Saxophonist John Doheny was born in Seattle Washington in 1953 but has spent much of his adult life in Canada, primarily in Vancouver and Toronto. After early experiences accompanying strippers in bars and cabarets he became a professional R&B sideman in the late 1970s, touring and recording with artists both prominent and obscure. In 1991 he returned to Vancouver and began a program of intense musical study, both in academe (Vancouver Community College, the University of British Columbia) and in the more informal area of performance. He asserts that "all human intercourse is either an opportunity to learn or to teach. Everything that I know about jazz performance (to the extent that I know anything at all) I owe to those players, teachers and students who have suffered to share the bandstand and the teaching studio with me." Since 2003, Mr. Doheny has been a permanent resident of New Orleans, Louisiana, but makes every effort to spend summers in Canada because "it's too damn hot down here then."

Sunday, October 21, 2007

The Jindal Era...

...is what the Times-Picayune is calling the election of Piyush "Bobby" Jindal as the state's first Indo-American governor last night. It has a nice progressive ring to it, until you look a little closer and see that Jindal is a fervently Catholic, pro-life social conservative with the telltale 'R' (republican) after his name on the ballot. He will no doubt hew closely to the official republican party line on New Orleans, which is that we can go to hell, preferably quietly and without too much fuss. His status as a loyal Bush-bot was confirmed right before the election when he stated loudly and repeatedly that he supported the children's health care bill (SCHIP) and would break with republican ranks to vote against the president's veto of it. When the crunch came though, he got cold feet and stayed home, missing the vote. One assumes it only took a quick call from the White House to put him in his place.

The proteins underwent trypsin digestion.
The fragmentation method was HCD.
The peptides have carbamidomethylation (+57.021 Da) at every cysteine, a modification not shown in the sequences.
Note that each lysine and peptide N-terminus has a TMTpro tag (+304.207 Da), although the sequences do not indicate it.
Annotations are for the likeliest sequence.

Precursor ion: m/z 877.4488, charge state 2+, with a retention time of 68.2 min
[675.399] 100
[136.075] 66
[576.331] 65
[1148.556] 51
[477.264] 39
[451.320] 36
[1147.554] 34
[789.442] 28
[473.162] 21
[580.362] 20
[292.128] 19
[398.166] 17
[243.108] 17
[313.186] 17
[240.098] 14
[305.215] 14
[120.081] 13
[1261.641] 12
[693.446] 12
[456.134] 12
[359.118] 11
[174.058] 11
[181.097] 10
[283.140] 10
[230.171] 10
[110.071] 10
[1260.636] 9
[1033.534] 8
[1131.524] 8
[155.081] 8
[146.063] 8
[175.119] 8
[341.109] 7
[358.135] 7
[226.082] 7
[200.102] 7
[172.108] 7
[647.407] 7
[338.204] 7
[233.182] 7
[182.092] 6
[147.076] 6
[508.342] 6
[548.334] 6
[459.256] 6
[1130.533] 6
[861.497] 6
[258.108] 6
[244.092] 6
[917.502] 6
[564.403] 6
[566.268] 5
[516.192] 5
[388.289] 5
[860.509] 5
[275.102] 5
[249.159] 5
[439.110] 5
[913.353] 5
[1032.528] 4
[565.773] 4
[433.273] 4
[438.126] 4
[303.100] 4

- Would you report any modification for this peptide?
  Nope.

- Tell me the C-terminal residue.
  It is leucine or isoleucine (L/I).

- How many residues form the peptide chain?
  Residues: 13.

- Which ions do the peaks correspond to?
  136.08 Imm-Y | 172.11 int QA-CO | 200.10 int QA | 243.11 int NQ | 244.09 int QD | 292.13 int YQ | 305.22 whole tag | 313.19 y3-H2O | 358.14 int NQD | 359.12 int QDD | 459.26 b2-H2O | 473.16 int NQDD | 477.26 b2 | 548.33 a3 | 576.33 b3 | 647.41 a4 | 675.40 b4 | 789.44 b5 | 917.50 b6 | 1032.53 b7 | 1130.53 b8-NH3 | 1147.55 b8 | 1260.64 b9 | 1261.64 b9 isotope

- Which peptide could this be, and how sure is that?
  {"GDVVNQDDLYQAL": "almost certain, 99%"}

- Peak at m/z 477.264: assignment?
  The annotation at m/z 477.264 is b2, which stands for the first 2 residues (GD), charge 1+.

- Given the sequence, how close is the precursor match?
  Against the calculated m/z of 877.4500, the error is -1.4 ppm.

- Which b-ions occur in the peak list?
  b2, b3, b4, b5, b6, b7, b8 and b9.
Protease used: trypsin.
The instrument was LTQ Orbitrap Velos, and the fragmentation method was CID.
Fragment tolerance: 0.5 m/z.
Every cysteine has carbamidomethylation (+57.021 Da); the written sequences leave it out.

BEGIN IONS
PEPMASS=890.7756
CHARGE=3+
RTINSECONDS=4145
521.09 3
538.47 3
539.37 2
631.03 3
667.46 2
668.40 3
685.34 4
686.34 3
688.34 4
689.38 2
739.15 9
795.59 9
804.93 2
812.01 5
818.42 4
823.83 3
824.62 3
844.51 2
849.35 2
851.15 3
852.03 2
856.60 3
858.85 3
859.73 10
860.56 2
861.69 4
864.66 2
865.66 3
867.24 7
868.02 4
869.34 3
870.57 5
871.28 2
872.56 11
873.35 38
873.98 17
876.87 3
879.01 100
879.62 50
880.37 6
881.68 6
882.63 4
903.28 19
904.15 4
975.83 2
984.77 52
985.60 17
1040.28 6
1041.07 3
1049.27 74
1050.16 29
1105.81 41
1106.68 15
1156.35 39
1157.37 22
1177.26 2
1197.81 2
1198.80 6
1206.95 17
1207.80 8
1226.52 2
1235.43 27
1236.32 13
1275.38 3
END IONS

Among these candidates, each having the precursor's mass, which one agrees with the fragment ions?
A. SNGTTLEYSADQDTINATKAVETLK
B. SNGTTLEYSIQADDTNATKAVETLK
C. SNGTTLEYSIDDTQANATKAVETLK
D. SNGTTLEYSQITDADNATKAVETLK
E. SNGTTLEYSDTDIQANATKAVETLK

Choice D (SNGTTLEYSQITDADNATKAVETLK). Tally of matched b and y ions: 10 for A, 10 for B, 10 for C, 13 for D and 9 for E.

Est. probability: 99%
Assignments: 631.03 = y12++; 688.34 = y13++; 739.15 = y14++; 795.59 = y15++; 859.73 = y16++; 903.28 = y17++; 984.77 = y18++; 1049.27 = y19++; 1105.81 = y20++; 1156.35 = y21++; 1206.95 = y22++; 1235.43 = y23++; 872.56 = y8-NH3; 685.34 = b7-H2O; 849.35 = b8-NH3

For those not familiar with Louisiana politics perhaps a quick survey course is in order. There's a saying in Louisiana that "the real southerners live up north," meaning that the more traditional 'southern' conservative, white voters live mostly north of Alexandria. South Louisiana (and New Orleans) skews heavily African-American and Latin-Catholic, constituencies more likely to vote democratic. Or at least it did, pre-Katrina. A lot of those voters are still scattered hither and yon, opening up the possibility of Louisiana, always a swing state anyway due to it's bifurcated, north-south dichotomies, going solidly red in the 2008 election. If you think that's gone unnoticed in Bushworld, you haven't been paying attention.
My impression is that Jindal's victory will initially open up the way for a little republican housecleaning. "Diaper Dave" Vitter, for instance, who seemed a good bet to weather his recent callgirl scandals just a few weeks ago, is probably history now. Since Jindal will simply replace him with another republican hack, he can now safely be thrown under the bus. In the long run, under Jindal's carefully crafted image as a young, fresh face (he's 34) and an 'ethnic minority' (although republican dreams of picking up a substantial increase in voters of color appears to have been scuppered by the fact that colored people are suprisingly reluctant to vote against their own interests) republicans will have plenty of cover for their time-honored practises of gerry-mandering voting districts, supressing opposition votes, and other myriad forms of election theft.